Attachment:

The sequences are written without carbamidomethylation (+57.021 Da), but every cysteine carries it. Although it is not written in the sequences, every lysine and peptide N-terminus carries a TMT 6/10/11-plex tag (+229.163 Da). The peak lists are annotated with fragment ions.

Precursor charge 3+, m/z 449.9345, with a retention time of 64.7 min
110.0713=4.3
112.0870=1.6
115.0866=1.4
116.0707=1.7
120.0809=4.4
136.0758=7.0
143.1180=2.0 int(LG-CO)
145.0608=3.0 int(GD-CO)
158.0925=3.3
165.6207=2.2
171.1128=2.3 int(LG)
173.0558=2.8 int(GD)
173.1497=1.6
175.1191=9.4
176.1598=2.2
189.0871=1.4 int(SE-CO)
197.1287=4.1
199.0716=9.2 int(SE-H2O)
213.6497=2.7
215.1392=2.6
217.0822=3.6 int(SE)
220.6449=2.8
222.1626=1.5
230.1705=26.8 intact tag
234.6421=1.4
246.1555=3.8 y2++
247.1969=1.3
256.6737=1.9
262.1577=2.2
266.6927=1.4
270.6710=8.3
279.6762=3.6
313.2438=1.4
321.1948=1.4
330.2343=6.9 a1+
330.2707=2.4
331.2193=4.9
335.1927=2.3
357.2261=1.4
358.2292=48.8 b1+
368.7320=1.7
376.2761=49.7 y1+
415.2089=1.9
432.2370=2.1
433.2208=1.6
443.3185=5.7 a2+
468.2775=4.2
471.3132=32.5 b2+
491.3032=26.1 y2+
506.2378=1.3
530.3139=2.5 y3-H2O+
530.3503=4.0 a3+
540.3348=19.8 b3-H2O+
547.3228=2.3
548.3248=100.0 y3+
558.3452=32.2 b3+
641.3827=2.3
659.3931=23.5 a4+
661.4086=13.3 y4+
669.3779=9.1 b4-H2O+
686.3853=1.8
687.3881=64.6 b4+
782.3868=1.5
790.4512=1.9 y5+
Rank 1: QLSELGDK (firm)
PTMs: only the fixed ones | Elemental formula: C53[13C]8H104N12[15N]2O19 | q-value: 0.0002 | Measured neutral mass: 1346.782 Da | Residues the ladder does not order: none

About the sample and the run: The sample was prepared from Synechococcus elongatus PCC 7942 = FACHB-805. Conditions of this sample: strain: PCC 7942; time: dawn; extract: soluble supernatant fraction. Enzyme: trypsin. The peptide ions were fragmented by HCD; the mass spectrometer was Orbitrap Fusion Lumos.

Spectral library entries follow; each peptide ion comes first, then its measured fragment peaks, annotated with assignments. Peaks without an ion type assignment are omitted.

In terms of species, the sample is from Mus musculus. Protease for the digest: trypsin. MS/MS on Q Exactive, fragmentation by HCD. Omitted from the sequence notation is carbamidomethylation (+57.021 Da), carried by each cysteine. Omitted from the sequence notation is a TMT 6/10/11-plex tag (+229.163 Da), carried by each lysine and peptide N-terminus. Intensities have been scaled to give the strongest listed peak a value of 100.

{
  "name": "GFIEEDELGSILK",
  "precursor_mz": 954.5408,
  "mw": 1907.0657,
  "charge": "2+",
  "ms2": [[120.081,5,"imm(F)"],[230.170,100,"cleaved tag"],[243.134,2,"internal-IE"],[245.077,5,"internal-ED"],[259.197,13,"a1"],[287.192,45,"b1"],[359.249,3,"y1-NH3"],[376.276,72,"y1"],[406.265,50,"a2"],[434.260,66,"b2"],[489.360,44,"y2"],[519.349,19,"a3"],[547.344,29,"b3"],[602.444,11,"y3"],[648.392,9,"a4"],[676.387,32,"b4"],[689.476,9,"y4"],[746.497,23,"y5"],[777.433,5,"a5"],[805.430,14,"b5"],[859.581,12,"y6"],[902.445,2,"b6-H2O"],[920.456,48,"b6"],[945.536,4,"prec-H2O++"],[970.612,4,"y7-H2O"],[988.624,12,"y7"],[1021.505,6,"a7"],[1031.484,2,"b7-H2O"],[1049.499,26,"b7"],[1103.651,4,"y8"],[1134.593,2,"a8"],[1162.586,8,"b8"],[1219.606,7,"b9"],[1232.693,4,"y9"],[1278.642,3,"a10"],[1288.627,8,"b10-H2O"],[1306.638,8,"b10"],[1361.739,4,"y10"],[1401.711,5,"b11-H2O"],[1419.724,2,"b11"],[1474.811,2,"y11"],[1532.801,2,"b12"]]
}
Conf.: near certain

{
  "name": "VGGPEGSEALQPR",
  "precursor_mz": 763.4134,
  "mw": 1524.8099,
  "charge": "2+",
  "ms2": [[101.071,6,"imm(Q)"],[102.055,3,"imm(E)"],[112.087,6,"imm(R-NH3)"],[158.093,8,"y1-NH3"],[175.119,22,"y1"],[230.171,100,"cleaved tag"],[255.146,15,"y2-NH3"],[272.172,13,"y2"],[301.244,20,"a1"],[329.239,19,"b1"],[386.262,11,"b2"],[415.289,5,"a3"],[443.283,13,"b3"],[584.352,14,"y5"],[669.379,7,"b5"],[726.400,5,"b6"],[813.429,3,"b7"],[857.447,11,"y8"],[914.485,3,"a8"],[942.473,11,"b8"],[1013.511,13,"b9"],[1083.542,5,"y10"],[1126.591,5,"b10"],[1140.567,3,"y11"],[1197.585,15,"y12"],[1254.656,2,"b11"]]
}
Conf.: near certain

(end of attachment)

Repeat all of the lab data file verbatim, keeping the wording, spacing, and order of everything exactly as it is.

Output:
The sequences are written without carbamidomethylation (+57.021 Da), but every cysteine carries it. Although it is not written in the sequences, every lysine and peptide N-terminus carries a TMT 6/10/11-plex tag (+229.163 Da). The peak lists are annotated with fragment ions.

Precursor charge 3+, m/z 449.9345, with a retention time of 64.7 min
110.0713=4.3
112.0870=1.6
115.0866=1.4
116.0707=1.7
120.0809=4.4
136.0758=7.0
143.1180=2.0 int(LG-CO)
145.0608=3.0 int(GD-CO)
158.0925=3.3
165.6207=2.2
171.1128=2.3 int(LG)
173.0558=2.8 int(GD)
173.1497=1.6
175.1191=9.4
176.1598=2.2
189.0871=1.4 int(SE-CO)
197.1287=4.1
199.0716=9.2 int(SE-H2O)
213.6497=2.7
215.1392=2.6
217.0822=3.6 int(SE)
220.6449=2.8
222.1626=1.5
230.1705=26.8 intact tag
234.6421=1.4
246.1555=3.8 y2++
247.1969=1.3
256.6737=1.9
262.1577=2.2
266.6927=1.4
270.6710=8.3
279.6762=3.6
313.2438=1.4
321.1948=1.4
330.2343=6.9 a1+
330.2707=2.4
331.2193=4.9
335.1927=2.3
357.2261=1.4
358.2292=48.8 b1+
368.7320=1.7
376.2761=49.7 y1+
415.2089=1.9
432.2370=2.1
433.2208=1.6
443.3185=5.7 a2+
468.2775=4.2
471.3132=32.5 b2+
491.3032=26.1 y2+
506.2378=1.3
530.3139=2.5 y3-H2O+
530.3503=4.0 a3+
540.3348=19.8 b3-H2O+
547.3228=2.3
548.3248=100.0 y3+
558.3452=32.2 b3+
641.3827=2.3
659.3931=23.5 a4+
661.4086=13.3 y4+
669.3779=9.1 b4-H2O+
686.3853=1.8
687.3881=64.6 b4+
782.3868=1.5
790.4512=1.9 y5+
Rank 1: QLSELGDK (firm)
PTMs: only the fixed ones | Elemental formula: C53[13C]8H104N12[15N]2O19 | q-value: 0.0002 | Measured neutral mass: 1346.782 Da | Residues the ladder does not order: none

About the sample and the run: The sample was prepared from Synechococcus elongatus PCC 7942 = FACHB-805. Conditions of this sample: strain: PCC 7942; time: dawn; extract: soluble supernatant fraction. Enzyme: trypsin. The peptide ions were fragmented by HCD; the mass spectrometer was Orbitrap Fusion Lumos.

Spectral library entries follow; each peptide ion comes first, then its measured fragment peaks, annotated with assignments. Peaks without an ion type assignment are omitted.

In terms of species, the sample is from Mus musculus. Protease for the digest: trypsin. MS/MS on Q Exactive, fragmentation by HCD. Omitted from the sequence notation is carbamidomethylation (+57.021 Da), carried by each cysteine. Omitted from the sequence notation is a TMT 6/10/11-plex tag (+229.163 Da), carried by each lysine and peptide N-terminus. Intensities have been scaled to give the strongest listed peak a value of 100.

{
  "name": "GFIEEDELGSILK",
  "precursor_mz": 954.5408,
  "mw": 1907.0657,
  "charge": "2+",
  "ms2": [[120.081,5,"imm(F)"],[230.170,100,"cleaved tag"],[243.134,2,"internal-IE"],[245.077,5,"internal-ED"],[259.197,13,"a1"],[287.192,45,"b1"],[359.249,3,"y1-NH3"],[376.276,72,"y1"],[406.265,50,"a2"],[434.260,66,"b2"],[489.360,44,"y2"],[519.349,19,"a3"],[547.344,29,"b3"],[602.444,11,"y3"],[648.392,9,"a4"],[676.387,32,"b4"],[689.476,9,"y4"],[746.497,23,"y5"],[777.433,5,"a5"],[805.430,14,"b5"],[859.581,12,"y6"],[902.445,2,"b6-H2O"],[920.456,48,"b6"],[945.536,4,"prec-H2O++"],[970.612,4,"y7-H2O"],[988.624,12,"y7"],[1021.505,6,"a7"],[1031.484,2,"b7-H2O"],[1049.499,26,"b7"],[1103.651,4,"y8"],[1134.593,2,"a8"],[1162.586,8,"b8"],[1219.606,7,"b9"],[1232.693,4,"y9"],[1278.642,3,"a10"],[1288.627,8,"b10-H2O"],[1306.638,8,"b10"],[1361.739,4,"y10"],[1401.711,5,"b11-H2O"],[1419.724,2,"b11"],[1474.811,2,"y11"],[1532.801,2,"b12"]]
}
Conf.: near certain

{
  "name": "VGGPEGSEALQPR",
  "precursor_mz": 763.4134,
  "mw": 1524.8099,
  "charge": "2+",
  "ms2": [[101.071,6,"imm(Q)"],[102.055,3,"imm(E)"],[112.087,6,"imm(R-NH3)"],[158.093,8,"y1-NH3"],[175.119,22,"y1"],[230.171,100,"cleaved tag"],[255.146,15,"y2-NH3"],[272.172,13,"y2"],[301.244,20,"a1"],[329.239,19,"b1"],[386.262,11,"b2"],[415.289,5,"a3"],[443.283,13,"b3"],[584.352,14,"y5"],[669.379,7,"b5"],[726.400,5,"b6"],[813.429,3,"b7"],[857.447,11,"y8"],[914.485,3,"a8"],[942.473,11,"b8"],[1013.511,13,"b9"],[1083.542,5,"y10"],[1126.591,5,"b10"],[1140.567,3,"y11"],[1197.585,15,"y12"],[1254.656,2,"b11"]]
}
Conf.: near certain